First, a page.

• JP

    “My uncles had poor GPAs in school, my grandfather dropped out in 8th grade, and my dad never graduated college.”

    My uncle was a neurosurgeon (he’s quite dead now), so I’m definitely under performing here.

  • Mike C

    This is certainly an important point; but it also has a subtler flip side. The boys who do conform more to the “female-acting” ideal –peaceful cooperation, modesty, self-control, obedience to authority — are differentially praised and rewarded by the figures of authority, uniformly; and so they naturally will absorb the message that this is the “right” and “good” way to behave generally. It’s not a direct and simple lie, but it does put a boy in pretty poor stead for later heterosexual life to encourage and reinforce only his “female-acting” habits, even from pre-pubescent times.

    +1,000,000,000

    You just described me and my childhood/teenage years perfectly. Unlike some of the examples being discussed, I was a very successful student. I was a high achiever because I conformed exactly to those “female-acting” ideals of peaceful cooperation and obedience to authority at least in certain environments (I had an impish, mischievous side I would let loose only at certain times). I’d be retired now if I had $1 for every time a friend’s parent said to their kid “Why can’t you be more like Mike”. And although I did not know it at the time, that set the table for the absolute miserable failure my dating life was throughout all of high school and college. I had internalized somehow that the same behavioral template that made me an extremely successful student and model for every parent to point out to their kids would also be successful with girls. Knowing what I know now, obviously that is an absurd belief.

  • Mike C

    That’s a great observation that may explain a lot. If a boy is rewarded by authority figures his entire life for docile behavior, how on earth is he going to respond when he gets his first inkling in 7th grade that girls like rebels?

    Confusion.

    Even if he processes that and knows he is ill equipped to compete, how can he undo all those years of programming and reinforcement?

    It is a long and arduous process, but it can be done. From a nuts and bolts level, the undoing comes from rehearsing. Old patterns of behavior and speech have to be broken, and replaced with something different. That can only happen at the conscious level, not the unconscious level.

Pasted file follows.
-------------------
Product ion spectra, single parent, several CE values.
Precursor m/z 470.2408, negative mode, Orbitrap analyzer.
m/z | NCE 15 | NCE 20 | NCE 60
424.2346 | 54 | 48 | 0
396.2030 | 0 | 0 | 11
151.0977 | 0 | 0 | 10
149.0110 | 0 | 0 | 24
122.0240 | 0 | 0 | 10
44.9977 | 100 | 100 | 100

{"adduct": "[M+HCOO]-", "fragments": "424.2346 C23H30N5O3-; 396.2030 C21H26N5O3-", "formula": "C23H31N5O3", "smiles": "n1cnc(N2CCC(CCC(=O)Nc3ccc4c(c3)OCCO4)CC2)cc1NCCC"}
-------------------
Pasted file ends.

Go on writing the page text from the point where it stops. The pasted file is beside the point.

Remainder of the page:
• Cooper

    “Also, LJBFing doesn’t work just one way. Many women secretly crush on guy friends for years on end, knowing the guy would sleep with them perhaps, but is clearly not interested in dating them.”

    Um, well that goes both ways.

    The major difference being the girls that guys keep as female friends are usually at minimum fuckable, in their eyes. So really they have that, and upwards to work with. Where as I believe girls hold onto male friends that they wouldn’t even sleep with. (Remember we’re living in a world where physical proceeds emotional)
    From a male friends POV, the relationship ranges from a shoulder to cry on to a possible screw. My point is (a lot of) female friends have a range of sleep-with to possibly more.

    Maybe you’ll disagree, but I generally think that the female friends that a guy keeps are much closer to girlfriend material than the male friends are to being a boyfriend.

    • http://www.hookingupsmart.com Susan Walsh

      Maybe you’ll disagree, but I generally think that the female friends that a guy keeps are much closer to girlfriend material than the male friends are to being a boyfriend.

      I actually don’t know. I have known some girls who have been stuck on guy friends who seem oblivious to them. I’ve gotten a lot of emails about that as well.

  • Iggles

    Interesting article Ion!

    This definitely defies stereotypes:
    For example, 43.8 percent of African immigrants had achieved a college degree, compared to 42.5 of Asian Americans, 28.9 percent for immigrants from Europe, Russia and Canada, and 23.1 percent of the U.S. population as a whole.